With no dissent, a pair of legislative committees yesterday unanimously voted out a bill that could give Public Service Enterprise Group up to $300 million a year in ratepayer subsidies to prop up its nuclear power plants.
The approval followed a contentious five-hour hearing on legislation made public just five days earlier, as a diverse coalition argued the Newark company had failed to prove its case that its nuclear units are in such economic distress it faces no choice but shut them down without a financial safety net.
Lawmakers largely brushed off those concerns, saying the plants, which provide about one-third of the state’s electricity and are a critical economic engine in South Jersey, are too important to be retired prematurely.
Under the bill, up to $200 million in subsidies could go to PSEG, and another $100 million to Exelon, the part owner of the plants.
“It’s not about helping PSEG out,’’ said Senate President Steve Sweeney, who sat in on the Senate Environment and Energy Committee joint hearing and voted for the bill () he is sponsoring. “To close these plants would be irresponsible.’’
Under pressure from cheap natural gas, the nation’s nuclear fleet is having trouble competing in energy markets, a trend that has led to the early closing of six plants since 2013. Some states, like Illinois and New York, already are subsidizing nuclear units to avert their closing, a strategy PSEG has pursued for more than a year behind the scenes.
Ralph Izzo, PSEG’s CEO, president, and chairman, disputed arguments that the plants were not in jeopardy, noting he has been warning about the challenges faced by the units for years in Security and Exchange Commission filings. “Not one person understands the economics of these plants more than I do,’’ he told the legislators.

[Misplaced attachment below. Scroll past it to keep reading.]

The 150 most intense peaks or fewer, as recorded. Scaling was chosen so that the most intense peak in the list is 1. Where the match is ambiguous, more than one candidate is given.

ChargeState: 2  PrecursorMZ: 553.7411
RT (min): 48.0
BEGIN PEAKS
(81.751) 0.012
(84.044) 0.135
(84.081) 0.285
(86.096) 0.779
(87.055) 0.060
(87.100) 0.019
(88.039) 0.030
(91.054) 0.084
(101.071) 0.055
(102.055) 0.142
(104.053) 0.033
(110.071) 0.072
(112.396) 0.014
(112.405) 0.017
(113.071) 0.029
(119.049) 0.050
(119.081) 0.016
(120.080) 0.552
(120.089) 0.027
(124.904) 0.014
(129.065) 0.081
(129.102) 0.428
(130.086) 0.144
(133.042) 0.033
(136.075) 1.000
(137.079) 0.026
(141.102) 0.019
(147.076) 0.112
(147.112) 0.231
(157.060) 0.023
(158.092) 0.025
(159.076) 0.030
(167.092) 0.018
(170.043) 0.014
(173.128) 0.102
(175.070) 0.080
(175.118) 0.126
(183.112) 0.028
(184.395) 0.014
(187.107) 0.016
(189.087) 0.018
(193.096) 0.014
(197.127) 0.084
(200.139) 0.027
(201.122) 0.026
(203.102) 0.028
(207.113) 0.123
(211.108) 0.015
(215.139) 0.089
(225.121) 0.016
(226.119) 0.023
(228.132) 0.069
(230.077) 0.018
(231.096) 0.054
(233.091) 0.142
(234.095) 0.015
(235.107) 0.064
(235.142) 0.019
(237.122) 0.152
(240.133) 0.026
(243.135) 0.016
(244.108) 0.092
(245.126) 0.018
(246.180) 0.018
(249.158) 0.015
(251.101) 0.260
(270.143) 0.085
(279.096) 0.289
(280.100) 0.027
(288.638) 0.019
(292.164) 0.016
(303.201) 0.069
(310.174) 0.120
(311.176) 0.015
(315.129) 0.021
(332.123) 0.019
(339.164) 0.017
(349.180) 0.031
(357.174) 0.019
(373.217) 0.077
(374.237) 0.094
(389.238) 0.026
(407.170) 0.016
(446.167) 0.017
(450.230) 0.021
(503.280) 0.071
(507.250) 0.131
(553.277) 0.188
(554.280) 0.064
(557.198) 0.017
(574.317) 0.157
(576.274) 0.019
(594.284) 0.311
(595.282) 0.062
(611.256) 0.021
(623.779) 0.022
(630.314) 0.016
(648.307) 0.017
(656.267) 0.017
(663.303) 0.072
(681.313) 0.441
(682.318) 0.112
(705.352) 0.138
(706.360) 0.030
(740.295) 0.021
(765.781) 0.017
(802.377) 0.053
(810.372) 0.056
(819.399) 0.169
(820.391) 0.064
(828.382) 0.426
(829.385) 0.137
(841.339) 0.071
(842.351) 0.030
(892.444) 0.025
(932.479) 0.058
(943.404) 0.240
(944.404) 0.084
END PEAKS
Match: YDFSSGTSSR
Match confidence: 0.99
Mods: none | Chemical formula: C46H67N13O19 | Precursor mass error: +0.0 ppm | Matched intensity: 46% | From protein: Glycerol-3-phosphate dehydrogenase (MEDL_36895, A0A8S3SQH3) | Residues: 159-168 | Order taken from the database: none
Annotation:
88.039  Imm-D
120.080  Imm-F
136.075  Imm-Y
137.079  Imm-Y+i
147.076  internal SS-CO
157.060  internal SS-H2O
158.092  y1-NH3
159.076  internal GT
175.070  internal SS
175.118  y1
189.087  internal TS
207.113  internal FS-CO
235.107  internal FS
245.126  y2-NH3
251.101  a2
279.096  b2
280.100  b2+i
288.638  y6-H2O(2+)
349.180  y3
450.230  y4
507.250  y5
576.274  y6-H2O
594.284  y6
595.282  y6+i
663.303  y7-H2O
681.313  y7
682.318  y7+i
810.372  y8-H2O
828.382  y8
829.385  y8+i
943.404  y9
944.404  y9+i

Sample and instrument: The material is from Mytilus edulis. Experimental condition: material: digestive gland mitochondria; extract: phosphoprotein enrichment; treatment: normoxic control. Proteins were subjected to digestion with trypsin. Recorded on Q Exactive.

The subsidies, which need to be approved by the state Board of Public Utilities, would boost rates by about $31 a year for residential customers, but much more for businesses that use large amounts of energy in their operations. Industry lobbyists say the cost for some members could top $400,000 a year, and as much as $1.5 million in one case.
If the nuclear plants close, however, Izzo argued it would cost as much as $400 million to replace that power. “When you don’t change demand and you lose 40 percent of supply (the PSEG units and Oyster Creek nuclear plant scheduled to close in 2019) prices go up,’’ he said.
Other proponents said the state needs nuclear power to provide a carbon-free source of electricity until renewable sources of power like solar and offshore wind can meet the state’s power demand. The state provides the solar industry with more than $500 million in subsidies, Izzo noted, and yet it supplies just 3 percent of the state’s electricity.
There also is no automatic handout to the company with the BPU overseeing a process to determine whether a subsidy is required to keep the plants open, according to Sweeney. “It doesn’t guarantee anything but a review,’’ he said. “It ain’t going to happen if they don’t need it.’’
But critics said the oversight process is flawed. They questioned the company’s assertions the plants are in financial difficulty and noted no independent review has been conducted to justify the surcharge, which will cost ratepayers anywhere from $280 million to $300 million.
“The consumer protections in this bill are really an illusion,’’ said Stefanie Brand, director of the Division of Rate Counsel, noting the surcharge in the bill is already established without any justification.
Joseph Bowring, the PJM independent market monitor, told the committees the three South Jersey units were to recover their operating costs, clearing $1.4 billion over five years, until falling $80 million short in 2016.
The proposed subsidy, Bowring said, would result in a significant overcompensation of PSEG’s costs. “If the Legislature wants to do a subsidy, this is the wrong way to do it,’’ he said.
The legislation is likely to be taken up by lawmakers at their final scheduled session of the current term, when they return to Trenton on January 4. Gov. Chris Christie has signaled he would sign it, provided it does not include incentives for clean energy, which many environmentalists argue should be part of the package.